Obstetrics & Gynecology:
Reconciling the High Rates of Preterm and Postterm Birth in the United States
Joseph, K S. MD, PhD; Huang, Ling MD, MSc; Liu, Shiliang MB, PhD; Ananth, Cande V. PhD, MPH; Allen, Alexander C. MD; Sauve, Reg MD, MPH; Kramer, Michael S. MD; for the Fetal and Infant Health Study Group of the Canadian Perinatal Surveillance System
From the Perinatal Epidemiology Research Unit, Department of Obstetrics & Gynaecology and Pediatrics, Dalhousie University and the IWK Health Centre, Halifax, Nova Scotia, Canada; the Maternal and Infant Health Section, Division of Health Surveillance and Epidemiology, Public Health Agency of Canada, Ottawa, Ontario, Canada; the Division of Epidemiology and Biostatistics, Department of Obstetrics, Gynecology, and Reproductive Sciences, Robert Wood Johnson Medical School, University of Medicine and Dentistry of New Jersey, New Brunswick, New Jersey; the Department of Paediatrics and Community Health Sciences, University of Calgary, Calgary, Alberta, Canada; and the Departments of Pediatrics and Epidemiology and Biostatistics, McGill University, Montreal, Quebec, Canada.
See related editorial on page 798.
Dr. Joseph is supported by a Peter Lougheed New Investigator award from the Canadian Institutes of Health Research. Dr. Ananth is partially supported through a grant (HD038902) from the National Institutes of Health. Dr. Kramer is a Senior Investigator of the Canadian Institutes of Health Research.
The authors thank the National Center for Heath Statistics for access to the U.S. data and the Vital Statistics Registrars of Canada for access to the Canadian data. Contributing members of the Fetal and Infant Health Study Group of the Canadian Perinatal Surveillance System include Dr. Jane Evans and Russell Wilkins.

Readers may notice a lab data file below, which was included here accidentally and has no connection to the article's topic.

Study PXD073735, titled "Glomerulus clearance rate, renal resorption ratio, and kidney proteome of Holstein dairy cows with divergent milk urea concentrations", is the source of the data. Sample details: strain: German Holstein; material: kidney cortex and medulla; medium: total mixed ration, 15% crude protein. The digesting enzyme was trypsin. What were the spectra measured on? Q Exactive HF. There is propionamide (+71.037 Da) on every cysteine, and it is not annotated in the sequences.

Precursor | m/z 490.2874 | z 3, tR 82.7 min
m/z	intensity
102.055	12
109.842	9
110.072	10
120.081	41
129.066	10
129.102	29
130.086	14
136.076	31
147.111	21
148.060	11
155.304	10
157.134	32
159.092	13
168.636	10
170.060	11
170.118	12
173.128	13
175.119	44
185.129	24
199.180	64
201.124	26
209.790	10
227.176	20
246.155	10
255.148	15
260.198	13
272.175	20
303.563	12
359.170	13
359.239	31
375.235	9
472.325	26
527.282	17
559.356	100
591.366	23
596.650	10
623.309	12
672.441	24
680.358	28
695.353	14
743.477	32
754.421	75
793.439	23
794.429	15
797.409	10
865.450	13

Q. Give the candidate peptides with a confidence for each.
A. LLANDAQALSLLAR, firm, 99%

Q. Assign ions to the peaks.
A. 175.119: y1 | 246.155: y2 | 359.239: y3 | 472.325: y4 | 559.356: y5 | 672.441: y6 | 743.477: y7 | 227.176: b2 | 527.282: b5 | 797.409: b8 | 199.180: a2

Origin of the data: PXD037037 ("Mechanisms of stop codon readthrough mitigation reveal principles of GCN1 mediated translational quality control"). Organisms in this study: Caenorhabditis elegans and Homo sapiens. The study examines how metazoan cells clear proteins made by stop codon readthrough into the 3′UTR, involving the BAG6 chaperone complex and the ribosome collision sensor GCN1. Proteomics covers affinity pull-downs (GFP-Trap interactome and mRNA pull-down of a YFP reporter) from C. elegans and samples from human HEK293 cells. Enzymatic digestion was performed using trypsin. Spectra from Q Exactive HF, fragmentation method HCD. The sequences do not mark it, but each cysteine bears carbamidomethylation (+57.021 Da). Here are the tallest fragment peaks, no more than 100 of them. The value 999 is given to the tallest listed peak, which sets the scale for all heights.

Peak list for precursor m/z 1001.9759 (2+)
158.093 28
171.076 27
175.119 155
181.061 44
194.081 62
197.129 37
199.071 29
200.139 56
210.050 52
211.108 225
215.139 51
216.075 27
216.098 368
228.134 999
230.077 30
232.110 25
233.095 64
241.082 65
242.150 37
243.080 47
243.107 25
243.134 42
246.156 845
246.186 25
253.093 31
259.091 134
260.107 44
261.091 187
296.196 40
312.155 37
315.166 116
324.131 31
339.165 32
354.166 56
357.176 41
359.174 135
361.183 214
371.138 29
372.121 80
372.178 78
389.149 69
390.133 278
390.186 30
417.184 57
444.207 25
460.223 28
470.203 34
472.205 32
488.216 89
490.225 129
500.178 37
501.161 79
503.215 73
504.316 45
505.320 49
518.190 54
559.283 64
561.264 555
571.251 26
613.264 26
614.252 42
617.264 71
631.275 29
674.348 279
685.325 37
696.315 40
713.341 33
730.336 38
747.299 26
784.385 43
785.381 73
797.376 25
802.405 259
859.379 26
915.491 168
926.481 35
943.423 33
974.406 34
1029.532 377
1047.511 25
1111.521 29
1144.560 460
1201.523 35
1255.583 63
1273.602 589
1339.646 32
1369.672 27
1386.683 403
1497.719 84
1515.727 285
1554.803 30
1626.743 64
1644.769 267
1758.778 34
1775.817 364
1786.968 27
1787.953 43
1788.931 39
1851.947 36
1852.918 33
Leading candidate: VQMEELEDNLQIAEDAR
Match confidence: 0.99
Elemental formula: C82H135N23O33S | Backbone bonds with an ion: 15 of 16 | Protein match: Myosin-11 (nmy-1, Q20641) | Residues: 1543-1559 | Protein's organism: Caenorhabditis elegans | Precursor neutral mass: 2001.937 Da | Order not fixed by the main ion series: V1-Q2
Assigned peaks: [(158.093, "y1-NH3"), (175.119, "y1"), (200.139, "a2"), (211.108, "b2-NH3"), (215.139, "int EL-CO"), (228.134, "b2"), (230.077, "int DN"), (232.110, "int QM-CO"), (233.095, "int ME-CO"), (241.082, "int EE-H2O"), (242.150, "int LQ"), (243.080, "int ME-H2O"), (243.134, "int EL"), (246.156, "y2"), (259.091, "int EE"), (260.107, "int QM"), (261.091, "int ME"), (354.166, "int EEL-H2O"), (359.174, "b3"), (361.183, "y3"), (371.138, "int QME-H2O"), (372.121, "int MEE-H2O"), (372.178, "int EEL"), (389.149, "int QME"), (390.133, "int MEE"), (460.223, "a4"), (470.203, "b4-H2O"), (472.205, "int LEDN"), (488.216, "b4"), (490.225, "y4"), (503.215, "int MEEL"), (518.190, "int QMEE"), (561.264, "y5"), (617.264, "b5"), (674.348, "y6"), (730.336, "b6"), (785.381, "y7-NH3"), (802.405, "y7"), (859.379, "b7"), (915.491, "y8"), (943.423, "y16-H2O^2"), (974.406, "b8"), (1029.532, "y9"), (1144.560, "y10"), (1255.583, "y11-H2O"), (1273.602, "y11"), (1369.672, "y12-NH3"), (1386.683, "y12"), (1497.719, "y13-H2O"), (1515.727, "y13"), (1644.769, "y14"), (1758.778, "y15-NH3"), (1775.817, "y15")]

Presented at a meeting of the Fetal and Infant Health Study Group of the Canadian Perinatal Surveillance System, April 20, 2006, Ottawa, Ontario, and at a meeting of the Society for Pediatric and Perinatal Epidemiologic Research, June 20–21, 2006, Seattle, Washington.
Corresponding author: Dr. K. S. Joseph, Division of Neonatal Pediatrics, IWK Health Centre, 5980 University Avenue, Halifax, Nova Scotia, Canada B3K 6R8; email: email@example.com.
OBJECTIVE: Preterm and postterm birth rates are substantially higher in the United States than in Canada and other industrialized countries, although relative mortality at preterm compared with term gestation is considerably lower. We attempted to explain these differences based on differences in the method of gestational age estimation.
METHODS: We used information on all live births in the United States and Canada for 1995–2002 and on singleton births and perinatal deaths for 1996–1999. Gestational age in Canada was based on the clinical estimate, whereas in the United States both menstrual-based and clinical estimates were used.